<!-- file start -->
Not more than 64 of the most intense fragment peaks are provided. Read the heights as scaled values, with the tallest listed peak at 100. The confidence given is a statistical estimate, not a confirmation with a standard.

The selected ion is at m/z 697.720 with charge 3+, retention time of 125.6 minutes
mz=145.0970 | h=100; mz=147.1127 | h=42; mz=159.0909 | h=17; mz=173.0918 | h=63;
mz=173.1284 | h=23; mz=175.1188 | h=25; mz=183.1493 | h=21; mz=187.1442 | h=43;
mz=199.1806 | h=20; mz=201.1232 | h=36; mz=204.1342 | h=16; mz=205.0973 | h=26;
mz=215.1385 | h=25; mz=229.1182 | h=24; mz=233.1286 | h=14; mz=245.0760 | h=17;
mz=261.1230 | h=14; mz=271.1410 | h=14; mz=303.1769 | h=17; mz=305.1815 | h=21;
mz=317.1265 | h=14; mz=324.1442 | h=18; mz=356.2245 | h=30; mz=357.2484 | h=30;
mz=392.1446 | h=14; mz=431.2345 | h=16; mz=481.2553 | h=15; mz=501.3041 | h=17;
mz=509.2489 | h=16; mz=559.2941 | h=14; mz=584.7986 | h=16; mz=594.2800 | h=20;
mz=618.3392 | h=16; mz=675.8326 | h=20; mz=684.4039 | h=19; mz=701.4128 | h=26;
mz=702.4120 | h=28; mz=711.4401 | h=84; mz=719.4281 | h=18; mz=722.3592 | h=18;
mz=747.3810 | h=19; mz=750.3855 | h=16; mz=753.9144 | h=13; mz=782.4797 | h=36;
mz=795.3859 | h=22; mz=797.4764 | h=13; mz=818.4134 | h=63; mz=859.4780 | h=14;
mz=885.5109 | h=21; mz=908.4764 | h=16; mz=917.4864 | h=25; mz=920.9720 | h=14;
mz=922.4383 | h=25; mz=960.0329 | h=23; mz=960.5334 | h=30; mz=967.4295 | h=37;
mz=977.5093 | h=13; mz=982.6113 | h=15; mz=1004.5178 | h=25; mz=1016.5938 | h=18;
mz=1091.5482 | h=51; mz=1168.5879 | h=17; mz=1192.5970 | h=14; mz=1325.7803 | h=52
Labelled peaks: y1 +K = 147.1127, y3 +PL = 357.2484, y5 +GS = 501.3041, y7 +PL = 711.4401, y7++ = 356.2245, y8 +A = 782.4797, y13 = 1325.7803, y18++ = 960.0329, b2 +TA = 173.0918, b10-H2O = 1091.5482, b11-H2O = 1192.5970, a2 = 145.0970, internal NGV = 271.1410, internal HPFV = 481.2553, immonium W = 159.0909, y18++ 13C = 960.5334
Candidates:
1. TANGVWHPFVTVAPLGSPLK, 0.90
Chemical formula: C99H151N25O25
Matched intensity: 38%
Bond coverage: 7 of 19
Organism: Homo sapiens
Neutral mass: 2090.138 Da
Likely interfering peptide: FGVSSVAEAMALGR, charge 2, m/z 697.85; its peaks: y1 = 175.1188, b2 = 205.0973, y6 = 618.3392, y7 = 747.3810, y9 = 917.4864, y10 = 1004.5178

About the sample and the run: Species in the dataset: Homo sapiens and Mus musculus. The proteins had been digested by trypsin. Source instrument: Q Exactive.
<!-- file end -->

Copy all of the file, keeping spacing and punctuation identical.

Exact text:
Not more than 64 of the most intense fragment peaks are provided. Read the heights as scaled values, with the tallest listed peak at 100. The confidence given is a statistical estimate, not a confirmation with a standard.

The selected ion is at m/z 697.720 with charge 3+, retention time of 125.6 minutes
mz=145.0970 | h=100; mz=147.1127 | h=42; mz=159.0909 | h=17; mz=173.0918 | h=63;
mz=173.1284 | h=23; mz=175.1188 | h=25; mz=183.1493 | h=21; mz=187.1442 | h=43;
mz=199.1806 | h=20; mz=201.1232 | h=36; mz=204.1342 | h=16; mz=205.0973 | h=26;
mz=215.1385 | h=25; mz=229.1182 | h=24; mz=233.1286 | h=14; mz=245.0760 | h=17;
mz=261.1230 | h=14; mz=271.1410 | h=14; mz=303.1769 | h=17; mz=305.1815 | h=21;
mz=317.1265 | h=14; mz=324.1442 | h=18; mz=356.2245 | h=30; mz=357.2484 | h=30;
mz=392.1446 | h=14; mz=431.2345 | h=16; mz=481.2553 | h=15; mz=501.3041 | h=17;
mz=509.2489 | h=16; mz=559.2941 | h=14; mz=584.7986 | h=16; mz=594.2800 | h=20;
mz=618.3392 | h=16; mz=675.8326 | h=20; mz=684.4039 | h=19; mz=701.4128 | h=26;
mz=702.4120 | h=28; mz=711.4401 | h=84; mz=719.4281 | h=18; mz=722.3592 | h=18;
mz=747.3810 | h=19; mz=750.3855 | h=16; mz=753.9144 | h=13; mz=782.4797 | h=36;
mz=795.3859 | h=22; mz=797.4764 | h=13; mz=818.4134 | h=63; mz=859.4780 | h=14;
mz=885.5109 | h=21; mz=908.4764 | h=16; mz=917.4864 | h=25; mz=920.9720 | h=14;
mz=922.4383 | h=25; mz=960.0329 | h=23; mz=960.5334 | h=30; mz=967.4295 | h=37;
mz=977.5093 | h=13; mz=982.6113 | h=15; mz=1004.5178 | h=25; mz=1016.5938 | h=18;
mz=1091.5482 | h=51; mz=1168.5879 | h=17; mz=1192.5970 | h=14; mz=1325.7803 | h=52
Labelled peaks: y1 +K = 147.1127, y3 +PL = 357.2484, y5 +GS = 501.3041, y7 +PL = 711.4401, y7++ = 356.2245, y8 +A = 782.4797, y13 = 1325.7803, y18++ = 960.0329, b2 +TA = 173.0918, b10-H2O = 1091.5482, b11-H2O = 1192.5970, a2 = 145.0970, internal NGV = 271.1410, internal HPFV = 481.2553, immonium W = 159.0909, y18++ 13C = 960.5334
Candidates:
1. TANGVWHPFVTVAPLGSPLK, 0.90
Chemical formula: C99H151N25O25
Matched intensity: 38%
Bond coverage: 7 of 19
Organism: Homo sapiens
Neutral mass: 2090.138 Da
Likely interfering peptide: FGVSSVAEAMALGR, charge 2, m/z 697.85; its peaks: y1 = 175.1188, b2 = 205.0973, y6 = 618.3392, y7 = 747.3810, y9 = 917.4864, y10 = 1004.5178

About the sample and the run: Species in the dataset: Homo sapiens and Mus musculus. The proteins had been digested by trypsin. Source instrument: Q Exactive.